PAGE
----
Australia needs to improve the accuracy of fossil fuel producers’ reporting on greenhouse gas emissions, especially on methane releases from open-cut coal mines, a review of the nation’s climate reporting systems has found.
Targeted changes are needed to ensure the National Greenhouse and Energy Reporting Act and the Australian Carbon Credit Unit system “remain fit-for-purpose” as the nation seeks to meet 2030 and 2050 climate targets, according to two reports by the Climate Change Authority, an independent body that advises the government.
“Over the past five years, developments in satellite technologies and inverse modeling techniques have resulted in a new source of data to estimate fugitive methane emissions from individual facilities,” the CCA said. “Some of these satellite observations have raised questions about the accuracy of estimated fugitive methane emissions from coal mining and oil and gas operations in Australia.”
Concern over methane emissions from Australia’s open cut coal mines started after researchers with the SRON Netherlands Institute for Space Research used satellite observations to study plumes of the greenhouse gas near Glencore’s Hail Creek coal mine in 2018 and 2019.
In a peer-reviewed paper published in 2021, they estimated the mine spewed so much methane a year that it had the equivalent short-term climate impact as the the annual emissions from between 3.2 million and 5 million US cars US cars. The study suggested the mine’s true contribution to global warming is significantly underestimated in official data.
Halting releases of methane, which is the primary component of natural gas but is also released during coal and oil production, has taken on greater urgency as governments race to find the cheapest and fastest ways to reduce global temperatures. Methane has more than 80 times the warming power of carbon dioxide during its first two decades in the atmosphere and is responsible for about 30% of the Earth’s warming.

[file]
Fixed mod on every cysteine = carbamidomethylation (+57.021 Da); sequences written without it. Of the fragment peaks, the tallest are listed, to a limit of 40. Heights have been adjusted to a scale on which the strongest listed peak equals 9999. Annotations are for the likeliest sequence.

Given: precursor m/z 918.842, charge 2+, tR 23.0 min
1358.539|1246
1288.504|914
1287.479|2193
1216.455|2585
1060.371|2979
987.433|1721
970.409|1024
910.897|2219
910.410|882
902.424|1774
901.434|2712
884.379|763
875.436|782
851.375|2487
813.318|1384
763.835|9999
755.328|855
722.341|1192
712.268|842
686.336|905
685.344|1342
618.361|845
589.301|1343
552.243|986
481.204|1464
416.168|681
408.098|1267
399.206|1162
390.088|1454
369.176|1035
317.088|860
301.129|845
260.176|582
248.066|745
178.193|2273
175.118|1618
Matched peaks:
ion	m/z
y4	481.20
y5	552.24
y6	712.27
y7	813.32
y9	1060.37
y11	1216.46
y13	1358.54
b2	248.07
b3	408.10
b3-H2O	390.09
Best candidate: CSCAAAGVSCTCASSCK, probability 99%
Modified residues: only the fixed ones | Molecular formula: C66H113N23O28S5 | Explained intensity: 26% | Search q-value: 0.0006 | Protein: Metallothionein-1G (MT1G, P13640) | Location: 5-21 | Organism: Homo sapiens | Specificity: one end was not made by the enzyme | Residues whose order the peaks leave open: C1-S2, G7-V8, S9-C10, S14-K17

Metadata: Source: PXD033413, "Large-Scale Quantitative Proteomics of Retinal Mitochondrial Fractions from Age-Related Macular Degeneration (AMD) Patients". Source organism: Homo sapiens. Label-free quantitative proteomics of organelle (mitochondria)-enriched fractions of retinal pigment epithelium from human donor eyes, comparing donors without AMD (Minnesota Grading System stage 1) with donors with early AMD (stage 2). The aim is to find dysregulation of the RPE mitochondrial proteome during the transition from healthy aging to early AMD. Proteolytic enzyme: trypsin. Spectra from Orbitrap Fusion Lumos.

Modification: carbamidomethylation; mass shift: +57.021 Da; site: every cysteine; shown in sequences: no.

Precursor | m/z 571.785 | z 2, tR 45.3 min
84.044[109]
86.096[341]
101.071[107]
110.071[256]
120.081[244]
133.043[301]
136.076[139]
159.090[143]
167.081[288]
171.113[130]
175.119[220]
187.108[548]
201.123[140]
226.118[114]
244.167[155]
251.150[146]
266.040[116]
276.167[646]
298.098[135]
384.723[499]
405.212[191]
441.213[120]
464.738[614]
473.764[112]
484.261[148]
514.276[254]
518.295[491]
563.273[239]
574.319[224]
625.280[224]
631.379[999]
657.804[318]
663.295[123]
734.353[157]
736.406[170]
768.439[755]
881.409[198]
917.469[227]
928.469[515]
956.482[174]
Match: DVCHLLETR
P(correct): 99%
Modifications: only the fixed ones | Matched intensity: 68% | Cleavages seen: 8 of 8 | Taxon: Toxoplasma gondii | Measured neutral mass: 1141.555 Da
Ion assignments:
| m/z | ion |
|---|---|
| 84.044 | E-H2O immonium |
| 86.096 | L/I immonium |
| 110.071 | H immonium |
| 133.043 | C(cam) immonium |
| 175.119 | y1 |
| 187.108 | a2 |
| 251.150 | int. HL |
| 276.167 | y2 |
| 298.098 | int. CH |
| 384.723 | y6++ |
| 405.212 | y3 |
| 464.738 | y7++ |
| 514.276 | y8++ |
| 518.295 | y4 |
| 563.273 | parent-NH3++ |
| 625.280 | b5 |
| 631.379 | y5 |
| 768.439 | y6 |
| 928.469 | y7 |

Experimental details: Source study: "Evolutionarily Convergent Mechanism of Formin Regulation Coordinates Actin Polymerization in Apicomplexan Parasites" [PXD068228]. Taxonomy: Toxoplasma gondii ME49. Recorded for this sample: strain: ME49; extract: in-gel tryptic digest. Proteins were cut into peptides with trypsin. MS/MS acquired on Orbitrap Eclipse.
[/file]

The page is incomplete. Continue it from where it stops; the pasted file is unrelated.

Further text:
Data from satellites and aerial surveys suggest methane emissions from fossil fuels are significantly under-reported around the world. Observed releases from global oil and gas operations are 30% higher than what countries estimate in reports to the United Nations, according to a report published in Nature Communications in August.
The Institute for Energy Economics and Financial Analysis, a think tank, in July pointed to “gross under-reporting” of methane leaks in Australia and said many large industrial facilities should double their rates of decarbonization. “The CCA review reads as a scathing rebuke of Australia’s existing methane monitoring system,” said Chris Wright, a climate strategy adviser at energy think tank Ember. “The report outlines the urgency of immediately phasing out 20th century estimates and ushering in a 21st Century-ready measurement and transparency framework.”